Buttigieg's 'Press Person' Declines to Answer Questions in Front of Cameras: 'A Little Bit Aggressive'


Amid questions about why it took nearly three weeks for Transportation Secretary Pete Buttigieg to visit East Palestine, Ohio, his spokeswoman says she is willing to answer them — just not in front of cameras.

On Thursday, journalist Savannah Hernandez tried to ask Buttigieg about the response to the derailment. However, he did not respond.

Instead, a woman who identified herself as the secretary’s “press person” offered to answer questions as long as she was not on camera.

“I’m happy to have a conversation with you. I do not want to be on camera,” she said, adding, “I think that is a little bit aggressive.”

She declined to answer why she believes it is “aggressive” to be filmed.

Watch: Fed-Up Mom Begs Cops to Stop Sending Son Home After She Turns Him for Car Theft: 'Lock Him Up, Do Something'

Watch the video below:

The moment comes as Buttigieg was in the town following the Feb. 3 train derailment there.

While federal agencies have been working to address the incident, there have been allegations of a slow federal response and questions about whether top-level officials would visit the town.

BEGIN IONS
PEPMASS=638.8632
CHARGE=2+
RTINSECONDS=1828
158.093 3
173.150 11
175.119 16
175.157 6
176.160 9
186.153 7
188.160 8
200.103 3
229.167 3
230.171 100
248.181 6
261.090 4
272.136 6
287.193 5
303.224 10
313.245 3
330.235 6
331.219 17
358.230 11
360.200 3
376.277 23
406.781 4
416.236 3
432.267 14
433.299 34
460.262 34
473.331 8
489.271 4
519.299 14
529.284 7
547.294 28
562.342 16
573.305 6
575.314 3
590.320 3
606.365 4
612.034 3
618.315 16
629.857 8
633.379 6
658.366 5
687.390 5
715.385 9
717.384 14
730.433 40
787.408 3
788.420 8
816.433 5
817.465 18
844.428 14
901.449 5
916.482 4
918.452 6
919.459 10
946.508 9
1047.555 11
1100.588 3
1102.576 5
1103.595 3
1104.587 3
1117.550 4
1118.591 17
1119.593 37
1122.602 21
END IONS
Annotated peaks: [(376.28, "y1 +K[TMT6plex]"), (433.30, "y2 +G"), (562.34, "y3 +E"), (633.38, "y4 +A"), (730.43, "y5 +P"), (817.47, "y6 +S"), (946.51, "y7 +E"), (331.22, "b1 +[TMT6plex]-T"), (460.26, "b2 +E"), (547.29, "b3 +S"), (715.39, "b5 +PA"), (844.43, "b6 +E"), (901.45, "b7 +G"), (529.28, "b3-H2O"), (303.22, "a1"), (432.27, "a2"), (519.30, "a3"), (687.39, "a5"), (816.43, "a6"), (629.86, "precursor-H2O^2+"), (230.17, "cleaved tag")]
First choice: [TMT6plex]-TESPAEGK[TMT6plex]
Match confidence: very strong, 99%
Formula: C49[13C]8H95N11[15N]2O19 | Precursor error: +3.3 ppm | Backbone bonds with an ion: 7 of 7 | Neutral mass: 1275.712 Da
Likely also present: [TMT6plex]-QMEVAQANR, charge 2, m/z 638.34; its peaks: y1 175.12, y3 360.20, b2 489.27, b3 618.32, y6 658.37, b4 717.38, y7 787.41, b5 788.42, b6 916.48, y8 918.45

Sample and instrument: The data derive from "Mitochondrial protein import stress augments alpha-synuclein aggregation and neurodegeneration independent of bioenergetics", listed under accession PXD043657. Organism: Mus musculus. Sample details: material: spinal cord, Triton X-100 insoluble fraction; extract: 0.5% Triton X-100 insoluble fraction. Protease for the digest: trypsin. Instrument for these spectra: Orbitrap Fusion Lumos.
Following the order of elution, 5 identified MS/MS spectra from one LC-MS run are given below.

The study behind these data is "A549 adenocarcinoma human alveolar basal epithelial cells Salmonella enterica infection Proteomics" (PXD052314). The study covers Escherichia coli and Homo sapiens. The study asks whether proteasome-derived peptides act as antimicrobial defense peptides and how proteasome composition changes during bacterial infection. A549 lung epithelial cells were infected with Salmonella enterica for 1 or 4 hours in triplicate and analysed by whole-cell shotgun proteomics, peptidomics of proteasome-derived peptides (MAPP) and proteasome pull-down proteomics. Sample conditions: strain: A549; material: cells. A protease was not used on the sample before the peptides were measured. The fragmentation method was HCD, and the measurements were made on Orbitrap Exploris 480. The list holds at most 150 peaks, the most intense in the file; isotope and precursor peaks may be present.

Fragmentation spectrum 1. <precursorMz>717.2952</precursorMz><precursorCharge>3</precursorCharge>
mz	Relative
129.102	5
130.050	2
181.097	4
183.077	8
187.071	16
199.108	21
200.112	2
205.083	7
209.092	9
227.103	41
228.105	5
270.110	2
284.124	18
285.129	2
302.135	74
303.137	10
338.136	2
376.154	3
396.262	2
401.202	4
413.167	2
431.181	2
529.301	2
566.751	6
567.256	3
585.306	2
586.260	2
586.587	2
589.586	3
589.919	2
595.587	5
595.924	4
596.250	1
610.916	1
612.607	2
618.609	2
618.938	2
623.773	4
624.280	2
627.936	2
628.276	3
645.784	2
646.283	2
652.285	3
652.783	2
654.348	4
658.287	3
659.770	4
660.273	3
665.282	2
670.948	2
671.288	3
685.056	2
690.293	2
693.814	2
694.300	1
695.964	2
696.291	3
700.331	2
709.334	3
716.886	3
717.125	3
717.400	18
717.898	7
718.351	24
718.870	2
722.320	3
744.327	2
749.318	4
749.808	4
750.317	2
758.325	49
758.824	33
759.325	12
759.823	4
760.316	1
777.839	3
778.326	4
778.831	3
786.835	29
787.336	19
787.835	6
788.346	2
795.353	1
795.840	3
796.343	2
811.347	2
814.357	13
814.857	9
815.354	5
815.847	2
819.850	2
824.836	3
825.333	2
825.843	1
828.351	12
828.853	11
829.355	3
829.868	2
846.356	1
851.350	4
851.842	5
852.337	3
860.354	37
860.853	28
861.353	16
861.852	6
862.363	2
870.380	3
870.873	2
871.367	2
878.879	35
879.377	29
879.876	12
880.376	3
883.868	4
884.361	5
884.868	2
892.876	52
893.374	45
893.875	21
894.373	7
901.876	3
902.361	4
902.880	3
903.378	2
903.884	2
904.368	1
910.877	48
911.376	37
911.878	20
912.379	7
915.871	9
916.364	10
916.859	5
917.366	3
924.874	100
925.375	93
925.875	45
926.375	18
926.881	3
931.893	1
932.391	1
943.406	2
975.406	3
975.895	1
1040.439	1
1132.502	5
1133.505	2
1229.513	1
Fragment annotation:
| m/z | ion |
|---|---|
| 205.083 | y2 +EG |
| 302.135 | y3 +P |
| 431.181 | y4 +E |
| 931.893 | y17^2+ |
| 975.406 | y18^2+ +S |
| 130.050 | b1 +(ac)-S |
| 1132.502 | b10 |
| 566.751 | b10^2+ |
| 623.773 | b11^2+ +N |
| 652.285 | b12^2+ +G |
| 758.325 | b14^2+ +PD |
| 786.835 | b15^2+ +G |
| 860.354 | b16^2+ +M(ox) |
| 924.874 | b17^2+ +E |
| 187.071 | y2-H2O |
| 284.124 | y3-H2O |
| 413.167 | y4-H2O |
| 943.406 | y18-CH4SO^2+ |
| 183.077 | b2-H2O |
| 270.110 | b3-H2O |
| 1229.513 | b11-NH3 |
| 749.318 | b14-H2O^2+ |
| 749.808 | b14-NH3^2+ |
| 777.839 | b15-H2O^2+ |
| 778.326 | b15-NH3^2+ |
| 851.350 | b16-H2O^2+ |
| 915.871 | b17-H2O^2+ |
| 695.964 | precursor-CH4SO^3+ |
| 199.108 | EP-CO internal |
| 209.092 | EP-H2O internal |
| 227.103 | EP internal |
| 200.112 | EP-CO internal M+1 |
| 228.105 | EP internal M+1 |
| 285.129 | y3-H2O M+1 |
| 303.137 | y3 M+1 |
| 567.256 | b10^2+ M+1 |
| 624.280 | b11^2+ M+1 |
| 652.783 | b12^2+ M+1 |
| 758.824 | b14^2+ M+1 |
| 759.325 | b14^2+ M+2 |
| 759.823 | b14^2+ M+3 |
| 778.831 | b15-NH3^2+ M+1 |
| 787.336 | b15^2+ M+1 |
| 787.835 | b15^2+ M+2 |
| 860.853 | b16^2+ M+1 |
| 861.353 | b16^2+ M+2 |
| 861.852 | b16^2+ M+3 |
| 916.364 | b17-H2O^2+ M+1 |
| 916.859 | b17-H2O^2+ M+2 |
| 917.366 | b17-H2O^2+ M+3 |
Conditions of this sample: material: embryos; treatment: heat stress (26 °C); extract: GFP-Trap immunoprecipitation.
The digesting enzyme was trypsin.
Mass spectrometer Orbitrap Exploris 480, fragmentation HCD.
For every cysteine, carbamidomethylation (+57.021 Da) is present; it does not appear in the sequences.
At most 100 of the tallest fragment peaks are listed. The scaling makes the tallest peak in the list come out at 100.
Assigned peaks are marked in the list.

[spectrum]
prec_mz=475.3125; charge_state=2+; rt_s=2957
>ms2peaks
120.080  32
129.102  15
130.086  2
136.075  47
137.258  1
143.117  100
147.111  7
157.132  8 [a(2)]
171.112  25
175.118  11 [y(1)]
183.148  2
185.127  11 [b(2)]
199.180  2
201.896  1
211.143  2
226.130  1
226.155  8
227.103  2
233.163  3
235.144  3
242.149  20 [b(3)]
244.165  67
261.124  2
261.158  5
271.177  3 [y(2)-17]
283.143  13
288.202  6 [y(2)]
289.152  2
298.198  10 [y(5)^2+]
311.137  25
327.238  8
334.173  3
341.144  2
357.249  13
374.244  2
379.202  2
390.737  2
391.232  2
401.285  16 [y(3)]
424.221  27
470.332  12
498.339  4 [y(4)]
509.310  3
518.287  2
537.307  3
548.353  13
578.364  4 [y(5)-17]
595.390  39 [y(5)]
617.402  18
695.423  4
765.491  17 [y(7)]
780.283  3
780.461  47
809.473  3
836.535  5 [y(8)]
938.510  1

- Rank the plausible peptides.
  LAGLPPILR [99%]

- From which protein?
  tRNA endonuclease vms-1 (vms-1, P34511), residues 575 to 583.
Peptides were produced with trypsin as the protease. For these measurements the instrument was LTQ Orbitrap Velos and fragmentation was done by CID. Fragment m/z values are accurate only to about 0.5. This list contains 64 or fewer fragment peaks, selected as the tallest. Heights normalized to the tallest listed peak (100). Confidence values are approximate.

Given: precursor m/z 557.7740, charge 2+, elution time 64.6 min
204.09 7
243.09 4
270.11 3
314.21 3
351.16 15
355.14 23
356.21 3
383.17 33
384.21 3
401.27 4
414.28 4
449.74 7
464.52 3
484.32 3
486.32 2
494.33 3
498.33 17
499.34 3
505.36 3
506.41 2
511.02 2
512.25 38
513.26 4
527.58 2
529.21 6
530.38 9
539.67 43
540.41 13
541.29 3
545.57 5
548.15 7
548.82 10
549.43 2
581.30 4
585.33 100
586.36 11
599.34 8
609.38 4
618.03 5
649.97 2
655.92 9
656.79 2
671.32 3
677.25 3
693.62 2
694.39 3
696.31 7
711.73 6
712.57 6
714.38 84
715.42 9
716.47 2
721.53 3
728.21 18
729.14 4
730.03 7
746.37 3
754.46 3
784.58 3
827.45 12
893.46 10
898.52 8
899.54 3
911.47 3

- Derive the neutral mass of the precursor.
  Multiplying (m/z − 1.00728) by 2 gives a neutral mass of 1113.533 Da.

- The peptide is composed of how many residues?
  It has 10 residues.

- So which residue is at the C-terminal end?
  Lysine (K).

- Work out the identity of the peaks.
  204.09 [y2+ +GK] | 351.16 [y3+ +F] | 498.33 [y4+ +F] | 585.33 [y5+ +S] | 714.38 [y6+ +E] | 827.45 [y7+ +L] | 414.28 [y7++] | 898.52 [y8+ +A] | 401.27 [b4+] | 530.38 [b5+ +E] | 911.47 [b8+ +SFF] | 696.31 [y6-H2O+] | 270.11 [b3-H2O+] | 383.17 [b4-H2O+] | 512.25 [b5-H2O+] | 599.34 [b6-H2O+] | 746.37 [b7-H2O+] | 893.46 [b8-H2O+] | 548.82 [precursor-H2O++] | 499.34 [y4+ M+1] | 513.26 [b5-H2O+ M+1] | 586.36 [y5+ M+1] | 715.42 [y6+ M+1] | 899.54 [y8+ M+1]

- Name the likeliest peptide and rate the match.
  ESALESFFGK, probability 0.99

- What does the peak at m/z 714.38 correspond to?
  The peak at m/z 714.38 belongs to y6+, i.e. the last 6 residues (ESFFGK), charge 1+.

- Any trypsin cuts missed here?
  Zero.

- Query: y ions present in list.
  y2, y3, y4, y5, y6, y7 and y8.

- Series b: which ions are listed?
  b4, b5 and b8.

Do you think she should have answered the question with cameras on?

No one wants to feel ambushed or cornered by people shoving cameras or phones in their faces to record them — potentially being put in a situation where their words can be taken out of context.

And there is no requirement that a spokesperson for a federal agency must answer every question on camera.

However, this encounter is another example of the response to the derailment sparking more questions. She did not say it was not a good time, or they would answer the questions during a separate event. Instead, the claim was that having cameras is “aggressive.”

Sen. Ted Cruz (R-Texas) shared the video and wrote, “Most transparent administration ever.”

Pete Buttigieg Admits He's Had Issues With His Electric Vehicle, So He's Spending 100 Million Taxpayer Dollars on the Problem

Meanwhile, Megan McArdle, a columnist at The Washington Post, tweeted, “Rather than being a stepping stone to the presidency, Pete Buttigieg’s time as Secretary of Transportation is looking more and more like the millstone that will finally drown his ambitions to higher office.”

Chuck Ross, an investigative reporter for The Washington Free Beacon, tweeted, “It’s not fair for journalists to ask Mayor Pete direct questions like this. He deserves at least a couple hours to workshop his answers.”

This question should be expected. People have been asking when Buttigieg would visit the town. So it would seem they should have an answer ready to go without a hassle.

While asking reporters to turn their cameras off because they are “aggressive” is not proof of officials trying to hide something, it can certainly raise questions about the level of transparency.

Truth and Accuracy

Submit a Correction

We are committed to truth and accuracy in all of our journalism. Read our editorial standards.

Comment Down Below